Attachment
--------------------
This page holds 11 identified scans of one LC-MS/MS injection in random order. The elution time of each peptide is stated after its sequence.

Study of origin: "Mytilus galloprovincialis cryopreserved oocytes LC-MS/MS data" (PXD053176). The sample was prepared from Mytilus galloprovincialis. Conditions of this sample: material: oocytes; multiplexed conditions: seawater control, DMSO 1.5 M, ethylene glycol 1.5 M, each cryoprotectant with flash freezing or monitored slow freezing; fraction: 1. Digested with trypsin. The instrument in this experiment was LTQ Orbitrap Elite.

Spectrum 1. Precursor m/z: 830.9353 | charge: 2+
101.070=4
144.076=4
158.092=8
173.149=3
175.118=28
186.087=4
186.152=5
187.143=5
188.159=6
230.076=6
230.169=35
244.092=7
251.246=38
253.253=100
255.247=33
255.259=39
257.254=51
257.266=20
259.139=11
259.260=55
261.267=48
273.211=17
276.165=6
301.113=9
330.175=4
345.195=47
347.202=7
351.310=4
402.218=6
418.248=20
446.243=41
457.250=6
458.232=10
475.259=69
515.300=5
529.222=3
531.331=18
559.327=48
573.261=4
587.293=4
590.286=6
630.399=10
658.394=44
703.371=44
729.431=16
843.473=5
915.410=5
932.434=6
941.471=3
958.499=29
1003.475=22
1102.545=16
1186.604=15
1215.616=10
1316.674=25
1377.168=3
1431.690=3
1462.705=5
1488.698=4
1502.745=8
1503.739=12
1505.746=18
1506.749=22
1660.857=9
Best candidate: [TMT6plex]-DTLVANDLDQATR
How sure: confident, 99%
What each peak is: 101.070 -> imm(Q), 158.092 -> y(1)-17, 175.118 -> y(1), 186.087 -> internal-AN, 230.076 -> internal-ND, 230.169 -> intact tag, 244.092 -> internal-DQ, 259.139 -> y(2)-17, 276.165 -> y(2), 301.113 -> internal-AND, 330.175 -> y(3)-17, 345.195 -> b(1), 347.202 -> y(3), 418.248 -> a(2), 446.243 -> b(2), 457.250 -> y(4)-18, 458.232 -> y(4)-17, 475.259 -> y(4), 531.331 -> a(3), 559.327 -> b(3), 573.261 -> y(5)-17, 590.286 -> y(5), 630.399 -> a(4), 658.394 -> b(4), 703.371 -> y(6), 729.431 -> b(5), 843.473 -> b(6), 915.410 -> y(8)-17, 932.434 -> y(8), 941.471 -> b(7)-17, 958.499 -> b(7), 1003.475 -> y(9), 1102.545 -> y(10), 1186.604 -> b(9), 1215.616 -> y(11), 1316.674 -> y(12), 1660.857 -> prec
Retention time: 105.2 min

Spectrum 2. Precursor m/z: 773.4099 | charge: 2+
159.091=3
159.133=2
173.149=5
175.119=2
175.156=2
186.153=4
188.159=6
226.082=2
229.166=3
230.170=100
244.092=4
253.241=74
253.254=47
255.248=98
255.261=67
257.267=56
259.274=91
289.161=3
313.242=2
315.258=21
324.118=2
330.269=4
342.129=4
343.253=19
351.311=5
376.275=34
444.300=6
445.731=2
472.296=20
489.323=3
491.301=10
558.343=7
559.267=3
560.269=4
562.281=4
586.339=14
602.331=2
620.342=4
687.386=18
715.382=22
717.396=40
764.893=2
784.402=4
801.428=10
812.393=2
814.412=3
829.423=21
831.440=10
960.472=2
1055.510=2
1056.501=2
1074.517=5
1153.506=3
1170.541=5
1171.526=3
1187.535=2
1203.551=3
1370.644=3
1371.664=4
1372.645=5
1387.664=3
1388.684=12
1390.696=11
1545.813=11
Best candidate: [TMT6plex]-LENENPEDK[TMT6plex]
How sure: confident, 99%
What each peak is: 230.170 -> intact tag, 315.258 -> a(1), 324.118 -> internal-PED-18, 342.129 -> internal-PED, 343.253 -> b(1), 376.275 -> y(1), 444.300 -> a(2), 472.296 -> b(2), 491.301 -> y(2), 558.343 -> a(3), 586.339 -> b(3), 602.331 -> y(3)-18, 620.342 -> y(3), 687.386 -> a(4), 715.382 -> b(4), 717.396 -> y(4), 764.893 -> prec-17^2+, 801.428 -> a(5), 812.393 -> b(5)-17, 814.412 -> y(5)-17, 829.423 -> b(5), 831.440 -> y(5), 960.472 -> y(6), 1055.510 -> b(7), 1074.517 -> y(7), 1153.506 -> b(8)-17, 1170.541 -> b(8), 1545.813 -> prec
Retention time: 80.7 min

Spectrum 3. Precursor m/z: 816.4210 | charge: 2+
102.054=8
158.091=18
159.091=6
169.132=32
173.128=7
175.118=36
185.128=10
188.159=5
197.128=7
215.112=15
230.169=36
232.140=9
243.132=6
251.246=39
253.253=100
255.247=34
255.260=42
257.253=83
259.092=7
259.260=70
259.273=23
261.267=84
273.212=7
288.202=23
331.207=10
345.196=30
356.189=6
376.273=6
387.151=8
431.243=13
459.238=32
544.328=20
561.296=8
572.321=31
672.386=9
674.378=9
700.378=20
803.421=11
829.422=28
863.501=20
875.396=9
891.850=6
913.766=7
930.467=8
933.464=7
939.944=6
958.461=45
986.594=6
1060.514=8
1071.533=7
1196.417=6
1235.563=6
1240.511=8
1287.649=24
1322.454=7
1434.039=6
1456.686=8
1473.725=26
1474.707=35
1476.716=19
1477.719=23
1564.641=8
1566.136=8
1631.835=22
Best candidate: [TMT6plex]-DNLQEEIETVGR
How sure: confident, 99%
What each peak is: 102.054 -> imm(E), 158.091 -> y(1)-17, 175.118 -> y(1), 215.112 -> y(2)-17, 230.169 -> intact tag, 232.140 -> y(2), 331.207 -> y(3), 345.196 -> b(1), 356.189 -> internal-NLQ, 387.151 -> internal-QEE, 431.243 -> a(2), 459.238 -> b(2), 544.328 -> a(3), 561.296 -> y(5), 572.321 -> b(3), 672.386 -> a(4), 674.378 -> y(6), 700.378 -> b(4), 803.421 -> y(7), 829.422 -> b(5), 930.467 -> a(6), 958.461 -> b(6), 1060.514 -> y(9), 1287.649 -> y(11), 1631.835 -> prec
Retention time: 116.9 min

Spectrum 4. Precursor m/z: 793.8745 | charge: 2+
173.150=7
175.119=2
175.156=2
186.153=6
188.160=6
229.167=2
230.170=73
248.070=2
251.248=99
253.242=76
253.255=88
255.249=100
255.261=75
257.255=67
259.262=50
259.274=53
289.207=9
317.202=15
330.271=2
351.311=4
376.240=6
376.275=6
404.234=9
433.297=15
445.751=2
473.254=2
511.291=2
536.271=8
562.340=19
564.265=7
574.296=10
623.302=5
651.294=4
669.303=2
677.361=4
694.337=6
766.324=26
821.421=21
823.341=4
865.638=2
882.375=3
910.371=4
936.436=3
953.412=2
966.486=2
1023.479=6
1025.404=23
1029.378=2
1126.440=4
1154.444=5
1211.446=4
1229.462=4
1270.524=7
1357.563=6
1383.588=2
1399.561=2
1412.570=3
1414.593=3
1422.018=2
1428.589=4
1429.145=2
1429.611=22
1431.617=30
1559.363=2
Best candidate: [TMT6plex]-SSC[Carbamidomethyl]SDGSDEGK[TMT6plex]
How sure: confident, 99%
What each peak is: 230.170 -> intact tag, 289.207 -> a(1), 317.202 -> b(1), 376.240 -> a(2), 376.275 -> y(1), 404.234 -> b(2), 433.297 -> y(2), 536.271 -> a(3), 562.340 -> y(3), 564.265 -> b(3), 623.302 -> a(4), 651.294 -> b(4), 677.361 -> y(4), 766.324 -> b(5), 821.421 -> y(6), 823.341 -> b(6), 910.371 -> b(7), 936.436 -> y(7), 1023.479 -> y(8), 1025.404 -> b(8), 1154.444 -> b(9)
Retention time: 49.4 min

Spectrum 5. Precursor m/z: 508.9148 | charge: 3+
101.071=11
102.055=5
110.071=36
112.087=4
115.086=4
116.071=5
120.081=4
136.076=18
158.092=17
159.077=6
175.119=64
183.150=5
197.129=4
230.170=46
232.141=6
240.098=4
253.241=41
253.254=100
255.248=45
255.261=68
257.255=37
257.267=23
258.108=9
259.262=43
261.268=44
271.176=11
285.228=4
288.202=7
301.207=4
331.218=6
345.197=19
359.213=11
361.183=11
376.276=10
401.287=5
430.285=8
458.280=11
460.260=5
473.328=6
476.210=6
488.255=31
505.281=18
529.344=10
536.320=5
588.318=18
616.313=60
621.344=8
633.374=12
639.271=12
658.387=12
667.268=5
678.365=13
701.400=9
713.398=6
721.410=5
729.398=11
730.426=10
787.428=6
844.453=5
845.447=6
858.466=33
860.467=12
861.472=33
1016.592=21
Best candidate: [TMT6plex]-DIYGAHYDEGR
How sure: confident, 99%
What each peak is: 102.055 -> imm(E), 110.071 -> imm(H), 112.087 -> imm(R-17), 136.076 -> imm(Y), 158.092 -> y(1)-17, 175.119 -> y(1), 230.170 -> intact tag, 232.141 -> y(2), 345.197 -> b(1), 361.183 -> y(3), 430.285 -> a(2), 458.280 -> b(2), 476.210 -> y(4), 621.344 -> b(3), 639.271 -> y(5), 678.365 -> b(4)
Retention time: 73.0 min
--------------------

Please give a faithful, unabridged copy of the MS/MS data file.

This page holds 11 identified scans of one LC-MS/MS injection in random order. The elution time of each peptide is stated after its sequence.

Study of origin: "Mytilus galloprovincialis cryopreserved oocytes LC-MS/MS data" (PXD053176). The sample was prepared from Mytilus galloprovincialis. Conditions of this sample: material: oocytes; multiplexed conditions: seawater control, DMSO 1.5 M, ethylene glycol 1.5 M, each cryoprotectant with flash freezing or monitored slow freezing; fraction: 1. Digested with trypsin. The instrument in this experiment was LTQ Orbitrap Elite.

Spectrum 1. Precursor m/z: 830.9353 | charge: 2+
101.070=4
144.076=4
158.092=8
173.149=3
175.118=28
186.087=4
186.152=5
187.143=5
188.159=6
230.076=6
230.169=35
244.092=7
251.246=38
253.253=100
255.247=33
255.259=39
257.254=51
257.266=20
259.139=11
259.260=55
261.267=48
273.211=17
276.165=6
301.113=9
330.175=4
345.195=47
347.202=7
351.310=4
402.218=6
418.248=20
446.243=41
457.250=6
458.232=10
475.259=69
515.300=5
529.222=3
531.331=18
559.327=48
573.261=4
587.293=4
590.286=6
630.399=10
658.394=44
703.371=44
729.431=16
843.473=5
915.410=5
932.434=6
941.471=3
958.499=29
1003.475=22
1102.545=16
1186.604=15
1215.616=10
1316.674=25
1377.168=3
1431.690=3
1462.705=5
1488.698=4
1502.745=8
1503.739=12
1505.746=18
1506.749=22
1660.857=9
Best candidate: [TMT6plex]-DTLVANDLDQATR
How sure: confident, 99%
What each peak is: 101.070 -> imm(Q), 158.092 -> y(1)-17, 175.118 -> y(1), 186.087 -> internal-AN, 230.076 -> internal-ND, 230.169 -> intact tag, 244.092 -> internal-DQ, 259.139 -> y(2)-17, 276.165 -> y(2), 301.113 -> internal-AND, 330.175 -> y(3)-17, 345.195 -> b(1), 347.202 -> y(3), 418.248 -> a(2), 446.243 -> b(2), 457.250 -> y(4)-18, 458.232 -> y(4)-17, 475.259 -> y(4), 531.331 -> a(3), 559.327 -> b(3), 573.261 -> y(5)-17, 590.286 -> y(5), 630.399 -> a(4), 658.394 -> b(4), 703.371 -> y(6), 729.431 -> b(5), 843.473 -> b(6), 915.410 -> y(8)-17, 932.434 -> y(8), 941.471 -> b(7)-17, 958.499 -> b(7), 1003.475 -> y(9), 1102.545 -> y(10), 1186.604 -> b(9), 1215.616 -> y(11), 1316.674 -> y(12), 1660.857 -> prec
Retention time: 105.2 min

Spectrum 2. Precursor m/z: 773.4099 | charge: 2+
159.091=3
159.133=2
173.149=5
175.119=2
175.156=2
186.153=4
188.159=6
226.082=2
229.166=3
230.170=100
244.092=4
253.241=74
253.254=47
255.248=98
255.261=67
257.267=56
259.274=91
289.161=3
313.242=2
315.258=21
324.118=2
330.269=4
342.129=4
343.253=19
351.311=5
376.275=34
444.300=6
445.731=2
472.296=20
489.323=3
491.301=10
558.343=7
559.267=3
560.269=4
562.281=4
586.339=14
602.331=2
620.342=4
687.386=18
715.382=22
717.396=40
764.893=2
784.402=4
801.428=10
812.393=2
814.412=3
829.423=21
831.440=10
960.472=2
1055.510=2
1056.501=2
1074.517=5
1153.506=3
1170.541=5
1171.526=3
1187.535=2
1203.551=3
1370.644=3
1371.664=4
1372.645=5
1387.664=3
1388.684=12
1390.696=11
1545.813=11
Best candidate: [TMT6plex]-LENENPEDK[TMT6plex]
How sure: confident, 99%
What each peak is: 230.170 -> intact tag, 315.258 -> a(1), 324.118 -> internal-PED-18, 342.129 -> internal-PED, 343.253 -> b(1), 376.275 -> y(1), 444.300 -> a(2), 472.296 -> b(2), 491.301 -> y(2), 558.343 -> a(3), 586.339 -> b(3), 602.331 -> y(3)-18, 620.342 -> y(3), 687.386 -> a(4), 715.382 -> b(4), 717.396 -> y(4), 764.893 -> prec-17^2+, 801.428 -> a(5), 812.393 -> b(5)-17, 814.412 -> y(5)-17, 829.423 -> b(5), 831.440 -> y(5), 960.472 -> y(6), 1055.510 -> b(7), 1074.517 -> y(7), 1153.506 -> b(8)-17, 1170.541 -> b(8), 1545.813 -> prec
Retention time: 80.7 min

Spectrum 3. Precursor m/z: 816.4210 | charge: 2+
102.054=8
158.091=18
159.091=6
169.132=32
173.128=7
175.118=36
185.128=10
188.159=5
197.128=7
215.112=15
230.169=36
232.140=9
243.132=6
251.246=39
253.253=100
255.247=34
255.260=42
257.253=83
259.092=7
259.260=70
259.273=23
261.267=84
273.212=7
288.202=23
331.207=10
345.196=30
356.189=6
376.273=6
387.151=8
431.243=13
459.238=32
544.328=20
561.296=8
572.321=31
672.386=9
674.378=9
700.378=20
803.421=11
829.422=28
863.501=20
875.396=9
891.850=6
913.766=7
930.467=8
933.464=7
939.944=6
958.461=45
986.594=6
1060.514=8
1071.533=7
1196.417=6
1235.563=6
1240.511=8
1287.649=24
1322.454=7
1434.039=6
1456.686=8
1473.725=26
1474.707=35
1476.716=19
1477.719=23
1564.641=8
1566.136=8
1631.835=22
Best candidate: [TMT6plex]-DNLQEEIETVGR
How sure: confident, 99%
What each peak is: 102.054 -> imm(E), 158.091 -> y(1)-17, 175.118 -> y(1), 215.112 -> y(2)-17, 230.169 -> intact tag, 232.140 -> y(2), 331.207 -> y(3), 345.196 -> b(1), 356.189 -> internal-NLQ, 387.151 -> internal-QEE, 431.243 -> a(2), 459.238 -> b(2), 544.328 -> a(3), 561.296 -> y(5), 572.321 -> b(3), 672.386 -> a(4), 674.378 -> y(6), 700.378 -> b(4), 803.421 -> y(7), 829.422 -> b(5), 930.467 -> a(6), 958.461 -> b(6), 1060.514 -> y(9), 1287.649 -> y(11), 1631.835 -> prec
Retention time: 116.9 min

Spectrum 4. Precursor m/z: 793.8745 | charge: 2+
173.150=7
175.119=2
175.156=2
186.153=6
188.160=6
229.167=2
230.170=73
248.070=2
251.248=99
253.242=76
253.255=88
255.249=100
255.261=75
257.255=67
259.262=50
259.274=53
289.207=9
317.202=15
330.271=2
351.311=4
376.240=6
376.275=6
404.234=9
433.297=15
445.751=2
473.254=2
511.291=2
536.271=8
562.340=19
564.265=7
574.296=10
623.302=5
651.294=4
669.303=2
677.361=4
694.337=6
766.324=26
821.421=21
823.341=4
865.638=2
882.375=3
910.371=4
936.436=3
953.412=2
966.486=2
1023.479=6
1025.404=23
1029.378=2
1126.440=4
1154.444=5
1211.446=4
1229.462=4
1270.524=7
1357.563=6
1383.588=2
1399.561=2
1412.570=3
1414.593=3
1422.018=2
1428.589=4
1429.145=2
1429.611=22
1431.617=30
1559.363=2
Best candidate: [TMT6plex]-SSC[Carbamidomethyl]SDGSDEGK[TMT6plex]
How sure: confident, 99%
What each peak is: 230.170 -> intact tag, 289.207 -> a(1), 317.202 -> b(1), 376.240 -> a(2), 376.275 -> y(1), 404.234 -> b(2), 433.297 -> y(2), 536.271 -> a(3), 562.340 -> y(3), 564.265 -> b(3), 623.302 -> a(4), 651.294 -> b(4), 677.361 -> y(4), 766.324 -> b(5), 821.421 -> y(6), 823.341 -> b(6), 910.371 -> b(7), 936.436 -> y(7), 1023.479 -> y(8), 1025.404 -> b(8), 1154.444 -> b(9)
Retention time: 49.4 min

Spectrum 5. Precursor m/z: 508.9148 | charge: 3+
101.071=11
102.055=5
110.071=36
112.087=4
115.086=4
116.071=5
120.081=4
136.076=18
158.092=17
159.077=6
175.119=64
183.150=5
197.129=4
230.170=46
232.141=6
240.098=4
253.241=41
253.254=100
255.248=45
255.261=68
257.255=37
257.267=23
258.108=9
259.262=43
261.268=44
271.176=11
285.228=4
288.202=7
301.207=4
331.218=6
345.197=19
359.213=11
361.183=11
376.276=10
401.287=5
430.285=8
458.280=11
460.260=5
473.328=6
476.210=6
488.255=31
505.281=18
529.344=10
536.320=5
588.318=18
616.313=60
621.344=8
633.374=12
639.271=12
658.387=12
667.268=5
678.365=13
701.400=9
713.398=6
721.410=5
729.398=11
730.426=10
787.428=6
844.453=5
845.447=6
858.466=33
860.467=12
861.472=33
1016.592=21
Best candidate: [TMT6plex]-DIYGAHYDEGR
How sure: confident, 99%
What each peak is: 102.055 -> imm(E), 110.071 -> imm(H), 112.087 -> imm(R-17), 136.076 -> imm(Y), 158.092 -> y(1)-17, 175.119 -> y(1), 230.170 -> intact tag, 232.141 -> y(2), 345.197 -> b(1), 361.183 -> y(3), 430.285 -> a(2), 458.280 -> b(2), 476.210 -> y(4), 621.344 -> b(3), 639.271 -> y(5), 678.365 -> b(4)
Retention time: 73.0 min